As used herein, a check bit refers to a bit which is generated from two or more data bits and/or other check bits for providing error detection in the data bits/check bits (and optionally, depending on the definition of the check bits as a whole, error correction). A first check bit is referred to as “covering” a given data bit or given check bit if: (i) the given data bit/check bit is used in the generation of the first check bit (and thus the first check bit aids in the error detection/correction of that data bit/check bit); or (ii) the given check bit is the first check bit (that is, the first check bit may cover itself). For example, a check bit may be generated from two or more data bits/check bits by exclusive OR (XOR) or exclusive NOR (XNOR) of the two or more data bits/check bits.
It is noted that various buffers and/or queues (not shown) may be included in the memory controller 10 as desired for buffering data. Furthermore, read and write requests to the memory 12 generally include an address to select the memory locations within each memory device that are read or written, control lines to control the access to the memory, etc., which have not been illustrated in
The memory 12 may have any desired arrangement. For example, the memory 12 may be arranged into a plurality of banks. The memory devices MD_0 to MD_N−1 may be part of one bank, and other memory devices (not shown) may be part of other banks. As mentioned above, the memory devices may be configured onto memory modules, which may be part of one or more memory banks, as desired.
Error Code Definition
One embodiment of a definition of the check bit encodings to provide various error detection/correction properties based on the code word shown in
Each row check bit covers the bits that are in each other column of the code word and in the same row as that row check bit. For example, the row check bit in row r0 covers the bits that are in each other column and in row r0.
Decoding the code word to detect an error may include XORing the bits in each row (including the row check bit) to generate a corresponding bit of a row syndrome. If the row syndrome is not zero, then an error has occurred. The decoding may further include other manipulations of the data and the row syndrome (and an inner syndrome over the inner check bits) to determine what the failure is and, in some cases, the correction to be performed. The assignment of inner check bits to cover various data bits causes an error in a given position in the logical array to generate the inner syndrome, and by appropriate assignment of check bits to data bits, various error detection and correction properties may be realized.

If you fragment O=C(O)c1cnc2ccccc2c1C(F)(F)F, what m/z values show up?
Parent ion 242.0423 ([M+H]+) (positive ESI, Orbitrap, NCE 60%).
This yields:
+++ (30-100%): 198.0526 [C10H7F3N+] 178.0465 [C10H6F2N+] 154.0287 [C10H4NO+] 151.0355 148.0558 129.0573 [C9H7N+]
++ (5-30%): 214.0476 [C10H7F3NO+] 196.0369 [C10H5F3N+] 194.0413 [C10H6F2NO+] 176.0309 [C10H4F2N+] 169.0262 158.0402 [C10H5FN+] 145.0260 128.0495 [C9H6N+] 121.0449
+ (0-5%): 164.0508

Generally, the row check bits may be used to identify the failure of a memory device, and to reconstruct the data bits which were stored in the failed memory device. For example, row check bits may be the XOR of each other bit in the same row, and thus may detect that a given bit in the row has changed (e.g. due to the failure of the memory device which stores that bit). By XORing the other bits in the row and the row check bit, the changed bit may be reconstructed. Alternatively, once the failed column is identified, the bits in the row syndrome that are non-zero identify bits in the failed column that are to be inverted to reconstruct the data from the failed column.
The failure of a memory device causes at least one row to indicate a failure. That is, the row check bits identify which rows of the logical array contain an error, but not which column the errors are in. The inner check bits may be assigned to cover various data bits to identify which particular memory device (which column of the code word array) has failed (thus permitting the reconstruction of the data from the failed memory device and the remapping of the code word to exclude the failed memory device, if desired). For the remainder of this discussion, “failed memory device” or “failed DRAM” and “failed column” may be used. The failed column may be the column of the array which corresponds to the failed memory device or failed DRAM.
In one embodiment, the memory controller 10 (and more particularly the error check/correct circuit 18 and/or the hard failure detection circuit 22, in one embodiment) may implement a mechanism to identify hard failures when multi-bit errors are detected. Specifically, the flowchart illustrated in